A couple weeks ago we told you about a victory in our long-running Freedom of Information Act (FOIA) litigation for documents detailing telecommunications carriers' lobbying efforts to get off the hook for their role in the government's warrantless electronic surveillance of millions of ordinary Americans. On September 24, a federal judge ordered the Director of National Intelligence and Department of Justice to turn over many of the records we requested by Friday, October 9, 2009.
EFF began working to force the release of the records in 2007 after media reports revealed an extensive lobbying campaign seeking immunity for telecoms that participated in the government's unlawful surveillance program. As Judge Jeffrey White noted, his decision "is consistent with" President Obama's directive on FOIA, issued on his first full day in office, which adopted a presumption in favor of disclosure and promised “a new era of open government.”
Nevertheless, after Judge White ordered disclosure of the documents, the agencies asked him to postpone his order for 60 days while the government ruminated over the pros and cons of appealing to the Ninth Circuit, which EFF opposed. The agencies also asked the court to reconsider the decision. Yesterday, Judge White denied both of the government's motions, clearing the way for the government to release the documents tomorrow, as originally ordered. So far, the government hasn't appealed, and the clock is ticking.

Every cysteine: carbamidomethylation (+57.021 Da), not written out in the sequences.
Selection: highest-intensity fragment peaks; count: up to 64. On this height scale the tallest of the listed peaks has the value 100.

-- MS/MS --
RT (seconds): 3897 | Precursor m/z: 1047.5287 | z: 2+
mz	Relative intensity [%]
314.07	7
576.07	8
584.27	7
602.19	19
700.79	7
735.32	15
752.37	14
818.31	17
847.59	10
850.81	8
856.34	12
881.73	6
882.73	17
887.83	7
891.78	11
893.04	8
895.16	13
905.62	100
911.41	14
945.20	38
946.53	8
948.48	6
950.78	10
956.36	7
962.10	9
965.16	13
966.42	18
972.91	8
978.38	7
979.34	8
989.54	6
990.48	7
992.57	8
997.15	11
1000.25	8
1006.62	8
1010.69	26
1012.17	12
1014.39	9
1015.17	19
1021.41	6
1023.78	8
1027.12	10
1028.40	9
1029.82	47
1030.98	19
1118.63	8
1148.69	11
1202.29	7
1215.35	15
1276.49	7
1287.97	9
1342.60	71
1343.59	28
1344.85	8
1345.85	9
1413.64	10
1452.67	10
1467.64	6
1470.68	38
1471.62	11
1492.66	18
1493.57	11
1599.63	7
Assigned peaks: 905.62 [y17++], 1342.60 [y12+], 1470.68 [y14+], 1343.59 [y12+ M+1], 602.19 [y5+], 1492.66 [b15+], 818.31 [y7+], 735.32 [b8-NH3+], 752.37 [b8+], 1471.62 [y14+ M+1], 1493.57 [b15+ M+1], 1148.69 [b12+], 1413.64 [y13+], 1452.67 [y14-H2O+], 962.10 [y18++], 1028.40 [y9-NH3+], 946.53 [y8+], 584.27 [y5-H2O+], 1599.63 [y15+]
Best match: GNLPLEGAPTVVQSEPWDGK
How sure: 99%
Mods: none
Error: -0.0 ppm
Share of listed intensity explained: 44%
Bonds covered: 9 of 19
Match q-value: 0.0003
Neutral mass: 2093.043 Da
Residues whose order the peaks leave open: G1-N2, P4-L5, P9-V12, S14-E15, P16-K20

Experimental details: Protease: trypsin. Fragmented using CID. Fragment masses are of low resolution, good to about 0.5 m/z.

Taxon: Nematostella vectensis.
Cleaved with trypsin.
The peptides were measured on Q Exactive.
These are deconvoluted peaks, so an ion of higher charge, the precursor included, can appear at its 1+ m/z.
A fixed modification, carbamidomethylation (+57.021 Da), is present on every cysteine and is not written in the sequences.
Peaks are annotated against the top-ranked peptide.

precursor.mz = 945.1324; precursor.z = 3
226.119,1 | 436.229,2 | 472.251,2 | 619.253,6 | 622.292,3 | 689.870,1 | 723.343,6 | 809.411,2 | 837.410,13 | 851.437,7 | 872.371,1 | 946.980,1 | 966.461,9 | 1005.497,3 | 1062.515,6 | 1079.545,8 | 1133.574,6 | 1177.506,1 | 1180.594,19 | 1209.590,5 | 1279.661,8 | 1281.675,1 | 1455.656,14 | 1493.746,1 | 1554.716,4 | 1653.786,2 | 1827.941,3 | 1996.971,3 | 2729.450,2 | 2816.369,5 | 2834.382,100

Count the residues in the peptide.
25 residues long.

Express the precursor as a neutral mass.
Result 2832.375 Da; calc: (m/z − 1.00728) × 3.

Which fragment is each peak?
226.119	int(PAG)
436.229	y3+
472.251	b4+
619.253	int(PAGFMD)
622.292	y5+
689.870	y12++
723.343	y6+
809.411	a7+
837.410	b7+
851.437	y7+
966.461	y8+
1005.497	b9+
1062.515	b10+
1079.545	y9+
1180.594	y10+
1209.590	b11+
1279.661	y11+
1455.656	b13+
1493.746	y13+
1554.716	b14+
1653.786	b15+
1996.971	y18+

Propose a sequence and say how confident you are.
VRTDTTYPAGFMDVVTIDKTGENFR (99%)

We look forward to receiving the documents tomorrow so that they can be part of the active congressional debate over repealing telecom immunity. Assuming the government doesn't attempt further delay tactics, we intend to post the files here as soon as we get them. Stay tuned...
UPDATE: Late Thursday, the DOJ and ODNI filed an emergency motion asking for a 30-day stay while the agencies consider an appeal. EFF opposed the motion Friday morning, and the government filed a reply around noon PT. We'll post any additional updates here as soon as they become available.